News & Views

Council Commentary

The Power of Family Planning

40% of all pregnancies worldwide in 2012 were unplanned. More than 222 million women in developing countries who don’t want to become pregnant aren’t using modern contraception. And 358,000 women and 3 million newborns die each year from complications related to pregnancy and childbirth.

Click below and check out our new World Contraception Day infographics to get the facts on how family planning improves lives, long-acting reversible contraception, and a new Council-developed contraceptive option for breastfeeding women.

          

Council Commentary

“Passion Is Our Fuel but Not Our Plan”

"Why are we so slow to see, count, or reach the 200 million poorest girls?" asks Council expert Judith Bruce in "The adolescent girl moment: Passion is our fuel but not our plan," on Girls' Globe.

In a guest commentary published today, Bruce urges the global community to invest in targeted, evidence-based, scalable programs for real girls in real places. Improving the health, economic, and cognitive assets of adolescent girls will bring measurable, lasting change and guarantee the well-being and economic preparedness of the next generation.

Council Commentary

Focusing on Young People

The largest-ever generation of young people aged 15–24 is now making the transition from childhood to adulthood. Most of them—around 90%—live in developing countries, mostly in Asia and Africa. Achieving urgent global health and development goals will be impossible without determining their needs—particularly those of girls—and setting them on the path to a successful, productive adulthood.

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Council Commentary

Population Council Hosts UK Secretary of State in Zambia

Population Council Hosts UK Secretary of State in Zambia
Photo credit: Natalie Jackson/Population Council

On Wednesday, July 9th, the Right Honorable Justine Greening, UK Secretary of State for International Development, visited with girls participating in the Population Council’s Adolescent Girls Empowerment Program (AGEP). AGEP is designed to find the best ways to improve girls’ social, health, and economic resources so that they can stay in school longer; avoid early marriage; delay sexual activity; and prevent unintended pregnancy, HIV, and other STIs. The project is led and being evaluated by the Population Council.

Later in the day, the Secretary of State delivered the keynote speech at Zambia’s regional symposium on ending child marriage. In her speech, she pledged UK support to lead international efforts to end child marriage within a generation.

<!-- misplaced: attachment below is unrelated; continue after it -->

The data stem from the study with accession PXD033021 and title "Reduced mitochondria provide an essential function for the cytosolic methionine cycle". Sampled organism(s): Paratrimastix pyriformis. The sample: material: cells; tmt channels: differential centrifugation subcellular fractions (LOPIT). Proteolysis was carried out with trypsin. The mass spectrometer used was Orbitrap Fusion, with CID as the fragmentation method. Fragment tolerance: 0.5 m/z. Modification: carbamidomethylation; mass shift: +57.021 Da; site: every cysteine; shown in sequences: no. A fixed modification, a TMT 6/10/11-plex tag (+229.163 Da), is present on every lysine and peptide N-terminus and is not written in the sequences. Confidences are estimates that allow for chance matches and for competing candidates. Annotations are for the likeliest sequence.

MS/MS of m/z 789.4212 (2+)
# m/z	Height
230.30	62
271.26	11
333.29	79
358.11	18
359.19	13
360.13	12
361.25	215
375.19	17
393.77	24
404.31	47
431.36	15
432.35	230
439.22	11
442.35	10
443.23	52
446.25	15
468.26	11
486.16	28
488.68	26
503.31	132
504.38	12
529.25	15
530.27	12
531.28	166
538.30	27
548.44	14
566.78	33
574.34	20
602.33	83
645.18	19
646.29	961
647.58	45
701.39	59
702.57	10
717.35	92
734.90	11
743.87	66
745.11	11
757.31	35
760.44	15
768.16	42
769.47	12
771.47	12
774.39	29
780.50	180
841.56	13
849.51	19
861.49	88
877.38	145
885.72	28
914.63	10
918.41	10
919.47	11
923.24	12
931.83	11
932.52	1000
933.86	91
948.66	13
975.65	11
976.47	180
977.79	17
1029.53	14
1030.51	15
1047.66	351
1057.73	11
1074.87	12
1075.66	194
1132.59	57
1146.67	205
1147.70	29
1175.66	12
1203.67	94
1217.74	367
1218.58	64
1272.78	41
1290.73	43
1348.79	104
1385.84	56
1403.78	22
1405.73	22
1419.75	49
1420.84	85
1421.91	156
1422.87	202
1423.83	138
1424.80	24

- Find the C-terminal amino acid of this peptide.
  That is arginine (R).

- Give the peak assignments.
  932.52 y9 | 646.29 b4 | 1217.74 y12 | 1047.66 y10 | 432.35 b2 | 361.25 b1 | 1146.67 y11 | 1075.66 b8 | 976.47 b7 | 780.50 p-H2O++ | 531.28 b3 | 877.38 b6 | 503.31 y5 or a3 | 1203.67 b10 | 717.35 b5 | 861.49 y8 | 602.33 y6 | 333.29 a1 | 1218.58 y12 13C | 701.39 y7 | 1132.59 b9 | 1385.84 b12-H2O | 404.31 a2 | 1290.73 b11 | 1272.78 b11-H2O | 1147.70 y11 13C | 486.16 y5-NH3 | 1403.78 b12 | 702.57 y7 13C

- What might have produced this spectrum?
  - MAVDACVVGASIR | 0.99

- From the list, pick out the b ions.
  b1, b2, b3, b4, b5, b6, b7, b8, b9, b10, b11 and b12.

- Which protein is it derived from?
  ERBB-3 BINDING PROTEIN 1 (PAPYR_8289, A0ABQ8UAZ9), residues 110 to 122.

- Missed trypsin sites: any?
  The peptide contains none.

The Council’s Ethiopia country director Annabel Erulkar is presenting at the symposium, which is taking place in advance of the UK’s Girl Summit 2014 in London on July 22nd.

Council Commentary

Celebrating Mother’s Day: Nurturing Maternal and Infant Health by Promoting Family Planning

On Mother’s Day, I think about the profound bond that’s formed between mothers and their infants. It begins in pregnancy (or even before) as a woman dreams about the baby she will have. At the time of birth, especially in the first hour and through the next weeks and months, the attachment takes hold as the new mother welcomes her baby and responds to his or her needs. It is a bond for life.

Throughout this process, a mother’s health influences her baby’s health, and optimizing a mother’s health begins before pregnancy. When planning her family, a woman may need to consider many factors, including whether she is emotionally, physically, and financially ready for a pregnancy. Being able to access a variety of safe and effective contraceptives and information about family planning is the first step toward safeguarding a woman’s health and that of her future baby.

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Council Commentary

Responding to Rana Plaza: A Made-in-Bangladesh Boycott Won’t Help Girls

The collapse of Rana Plaza in Bangladesh a year ago killed more than 1,000 people and injured more than 2,500. Many of those injured and killed were migrant adolescent girls who were employed in a garment factory in the building. The tragedy drew attention to safety issues at Bangladesh garment factories and led some to call for boycotts of clothing made in Bangladesh.

Council researcher Sajeda Amin argues against a boycott, calling it a significant step back for the rights and livelihoods of girls and women, whose lives have been transformed by the opportunity to work. “Earning a wage helps young women prepare for a variety of life scenarios, balancing long-term and short-term goals,” Amin says in a blog on The Guardian’s adolescent girls hub. “Rather than risk the gains made by young women in Bangladesh, which were facilitated in large part by the garment industry, I recommend supporting initiatives that build upon these gains and expand opportunities for girls and young women.”

Council Commentary

Capitol Hill Briefing: Public Health Impact of Emerging Laws in Africa on the Possibility of an AIDS-Free Generation

Through PEPFAR and other US Government funding, significant progress has been made in slowing the spread of HIV and AIDS throughout Africa. However, US progress toward creating an AIDS-free future may be compromised by anti-LGBT laws recently passed in Uganda and Nigeria. These laws further marginalize populations at the highest risk of HIV infection  rendering them even harder to reach with prevention, care, and treatment services. The potential impact on the HIV epidemic is considerable.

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